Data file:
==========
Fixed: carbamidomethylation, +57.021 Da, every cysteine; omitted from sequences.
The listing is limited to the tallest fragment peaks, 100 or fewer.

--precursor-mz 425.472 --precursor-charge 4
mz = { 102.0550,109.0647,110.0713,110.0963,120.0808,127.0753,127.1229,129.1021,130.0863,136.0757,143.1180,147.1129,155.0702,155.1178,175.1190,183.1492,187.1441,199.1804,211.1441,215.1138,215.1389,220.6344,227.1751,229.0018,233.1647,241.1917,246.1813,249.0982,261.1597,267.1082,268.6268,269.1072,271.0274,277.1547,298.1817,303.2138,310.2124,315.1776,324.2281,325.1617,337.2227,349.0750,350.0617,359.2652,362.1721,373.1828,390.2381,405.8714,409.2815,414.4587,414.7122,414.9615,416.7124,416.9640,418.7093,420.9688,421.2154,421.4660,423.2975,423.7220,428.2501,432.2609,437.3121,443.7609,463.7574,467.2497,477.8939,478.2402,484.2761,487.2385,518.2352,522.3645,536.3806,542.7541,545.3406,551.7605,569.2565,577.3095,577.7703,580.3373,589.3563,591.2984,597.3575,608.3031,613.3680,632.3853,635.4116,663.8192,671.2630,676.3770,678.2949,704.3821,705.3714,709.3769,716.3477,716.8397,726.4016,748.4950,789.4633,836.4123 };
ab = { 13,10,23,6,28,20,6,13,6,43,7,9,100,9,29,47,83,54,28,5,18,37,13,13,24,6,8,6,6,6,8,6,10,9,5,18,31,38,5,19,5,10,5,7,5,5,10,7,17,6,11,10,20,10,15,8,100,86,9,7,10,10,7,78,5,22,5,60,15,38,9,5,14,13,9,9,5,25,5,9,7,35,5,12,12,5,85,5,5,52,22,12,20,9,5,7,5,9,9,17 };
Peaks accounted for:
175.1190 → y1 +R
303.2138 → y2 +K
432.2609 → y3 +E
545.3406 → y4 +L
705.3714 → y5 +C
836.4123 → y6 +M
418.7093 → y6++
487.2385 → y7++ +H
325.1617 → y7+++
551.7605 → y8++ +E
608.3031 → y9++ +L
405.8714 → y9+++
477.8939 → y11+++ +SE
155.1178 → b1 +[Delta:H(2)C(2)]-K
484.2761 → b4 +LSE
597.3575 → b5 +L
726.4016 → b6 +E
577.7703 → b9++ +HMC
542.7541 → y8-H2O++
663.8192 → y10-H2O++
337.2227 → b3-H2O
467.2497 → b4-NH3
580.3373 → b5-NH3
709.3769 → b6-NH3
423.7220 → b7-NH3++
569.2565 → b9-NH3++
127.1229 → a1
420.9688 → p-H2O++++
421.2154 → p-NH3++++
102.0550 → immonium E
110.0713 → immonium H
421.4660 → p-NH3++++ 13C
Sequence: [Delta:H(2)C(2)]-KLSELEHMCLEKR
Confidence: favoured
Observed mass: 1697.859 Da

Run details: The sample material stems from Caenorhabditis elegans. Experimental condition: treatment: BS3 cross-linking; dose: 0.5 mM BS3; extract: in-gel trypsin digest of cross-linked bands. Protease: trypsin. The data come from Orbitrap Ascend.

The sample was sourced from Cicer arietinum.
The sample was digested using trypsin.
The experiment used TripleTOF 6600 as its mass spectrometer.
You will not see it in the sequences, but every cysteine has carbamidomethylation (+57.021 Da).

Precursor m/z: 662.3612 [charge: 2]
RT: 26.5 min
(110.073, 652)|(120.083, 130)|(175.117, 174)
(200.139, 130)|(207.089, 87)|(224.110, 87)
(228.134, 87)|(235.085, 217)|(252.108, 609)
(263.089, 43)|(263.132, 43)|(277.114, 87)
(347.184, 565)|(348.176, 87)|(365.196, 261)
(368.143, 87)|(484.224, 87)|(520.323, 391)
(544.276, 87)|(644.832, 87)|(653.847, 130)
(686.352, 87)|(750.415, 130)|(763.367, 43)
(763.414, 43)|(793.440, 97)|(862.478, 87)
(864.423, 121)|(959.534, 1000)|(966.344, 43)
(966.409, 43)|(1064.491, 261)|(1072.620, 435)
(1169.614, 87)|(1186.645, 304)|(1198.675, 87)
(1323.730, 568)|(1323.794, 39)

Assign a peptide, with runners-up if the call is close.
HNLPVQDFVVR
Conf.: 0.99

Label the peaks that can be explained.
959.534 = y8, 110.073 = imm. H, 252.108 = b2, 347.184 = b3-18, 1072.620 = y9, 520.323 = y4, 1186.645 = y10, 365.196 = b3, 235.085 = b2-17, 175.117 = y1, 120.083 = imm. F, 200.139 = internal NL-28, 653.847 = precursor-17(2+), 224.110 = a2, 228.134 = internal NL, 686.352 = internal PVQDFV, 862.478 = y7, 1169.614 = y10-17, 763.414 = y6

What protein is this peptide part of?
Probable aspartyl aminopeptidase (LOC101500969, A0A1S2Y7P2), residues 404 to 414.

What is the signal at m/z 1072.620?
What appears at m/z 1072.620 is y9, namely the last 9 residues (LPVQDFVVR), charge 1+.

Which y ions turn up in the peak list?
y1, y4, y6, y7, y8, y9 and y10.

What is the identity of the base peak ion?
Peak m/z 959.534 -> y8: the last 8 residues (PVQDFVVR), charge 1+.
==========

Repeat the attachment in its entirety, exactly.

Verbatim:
Fixed: carbamidomethylation, +57.021 Da, every cysteine; omitted from sequences.
The listing is limited to the tallest fragment peaks, 100 or fewer.

--precursor-mz 425.472 --precursor-charge 4
mz = { 102.0550,109.0647,110.0713,110.0963,120.0808,127.0753,127.1229,129.1021,130.0863,136.0757,143.1180,147.1129,155.0702,155.1178,175.1190,183.1492,187.1441,199.1804,211.1441,215.1138,215.1389,220.6344,227.1751,229.0018,233.1647,241.1917,246.1813,249.0982,261.1597,267.1082,268.6268,269.1072,271.0274,277.1547,298.1817,303.2138,310.2124,315.1776,324.2281,325.1617,337.2227,349.0750,350.0617,359.2652,362.1721,373.1828,390.2381,405.8714,409.2815,414.4587,414.7122,414.9615,416.7124,416.9640,418.7093,420.9688,421.2154,421.4660,423.2975,423.7220,428.2501,432.2609,437.3121,443.7609,463.7574,467.2497,477.8939,478.2402,484.2761,487.2385,518.2352,522.3645,536.3806,542.7541,545.3406,551.7605,569.2565,577.3095,577.7703,580.3373,589.3563,591.2984,597.3575,608.3031,613.3680,632.3853,635.4116,663.8192,671.2630,676.3770,678.2949,704.3821,705.3714,709.3769,716.3477,716.8397,726.4016,748.4950,789.4633,836.4123 };
ab = { 13,10,23,6,28,20,6,13,6,43,7,9,100,9,29,47,83,54,28,5,18,37,13,13,24,6,8,6,6,6,8,6,10,9,5,18,31,38,5,19,5,10,5,7,5,5,10,7,17,6,11,10,20,10,15,8,100,86,9,7,10,10,7,78,5,22,5,60,15,38,9,5,14,13,9,9,5,25,5,9,7,35,5,12,12,5,85,5,5,52,22,12,20,9,5,7,5,9,9,17 };
Peaks accounted for:
175.1190 → y1 +R
303.2138 → y2 +K
432.2609 → y3 +E
545.3406 → y4 +L
705.3714 → y5 +C
836.4123 → y6 +M
418.7093 → y6++
487.2385 → y7++ +H
325.1617 → y7+++
551.7605 → y8++ +E
608.3031 → y9++ +L
405.8714 → y9+++
477.8939 → y11+++ +SE
155.1178 → b1 +[Delta:H(2)C(2)]-K
484.2761 → b4 +LSE
597.3575 → b5 +L
726.4016 → b6 +E
577.7703 → b9++ +HMC
542.7541 → y8-H2O++
663.8192 → y10-H2O++
337.2227 → b3-H2O
467.2497 → b4-NH3
580.3373 → b5-NH3
709.3769 → b6-NH3
423.7220 → b7-NH3++
569.2565 → b9-NH3++
127.1229 → a1
420.9688 → p-H2O++++
421.2154 → p-NH3++++
102.0550 → immonium E
110.0713 → immonium H
421.4660 → p-NH3++++ 13C
Sequence: [Delta:H(2)C(2)]-KLSELEHMCLEKR
Confidence: favoured
Observed mass: 1697.859 Da

Run details: The sample material stems from Caenorhabditis elegans. Experimental condition: treatment: BS3 cross-linking; dose: 0.5 mM BS3; extract: in-gel trypsin digest of cross-linked bands. Protease: trypsin. The data come from Orbitrap Ascend.

The sample was sourced from Cicer arietinum.
The sample was digested using trypsin.
The experiment used TripleTOF 6600 as its mass spectrometer.
You will not see it in the sequences, but every cysteine has carbamidomethylation (+57.021 Da).

Precursor m/z: 662.3612 [charge: 2]
RT: 26.5 min
(110.073, 652)|(120.083, 130)|(175.117, 174)
(200.139, 130)|(207.089, 87)|(224.110, 87)
(228.134, 87)|(235.085, 217)|(252.108, 609)
(263.089, 43)|(263.132, 43)|(277.114, 87)
(347.184, 565)|(348.176, 87)|(365.196, 261)
(368.143, 87)|(484.224, 87)|(520.323, 391)
(544.276, 87)|(644.832, 87)|(653.847, 130)
(686.352, 87)|(750.415, 130)|(763.367, 43)
(763.414, 43)|(793.440, 97)|(862.478, 87)
(864.423, 121)|(959.534, 1000)|(966.344, 43)
(966.409, 43)|(1064.491, 261)|(1072.620, 435)
(1169.614, 87)|(1186.645, 304)|(1198.675, 87)
(1323.730, 568)|(1323.794, 39)

Assign a peptide, with runners-up if the call is close.
HNLPVQDFVVR
Conf.: 0.99

Label the peaks that can be explained.
959.534 = y8, 110.073 = imm. H, 252.108 = b2, 347.184 = b3-18, 1072.620 = y9, 520.323 = y4, 1186.645 = y10, 365.196 = b3, 235.085 = b2-17, 175.117 = y1, 120.083 = imm. F, 200.139 = internal NL-28, 653.847 = precursor-17(2+), 224.110 = a2, 228.134 = internal NL, 686.352 = internal PVQDFV, 862.478 = y7, 1169.614 = y10-17, 763.414 = y6

What protein is this peptide part of?
Probable aspartyl aminopeptidase (LOC101500969, A0A1S2Y7P2), residues 404 to 414.

What is the signal at m/z 1072.620?
What appears at m/z 1072.620 is y9, namely the last 9 residues (LPVQDFVVR), charge 1+.

Which y ions turn up in the peak list?
y1, y4, y6, y7, y8, y9 and y10.

What is the identity of the base peak ion?
Peak m/z 959.534 -> y8: the last 8 residues (PVQDFVVR), charge 1+.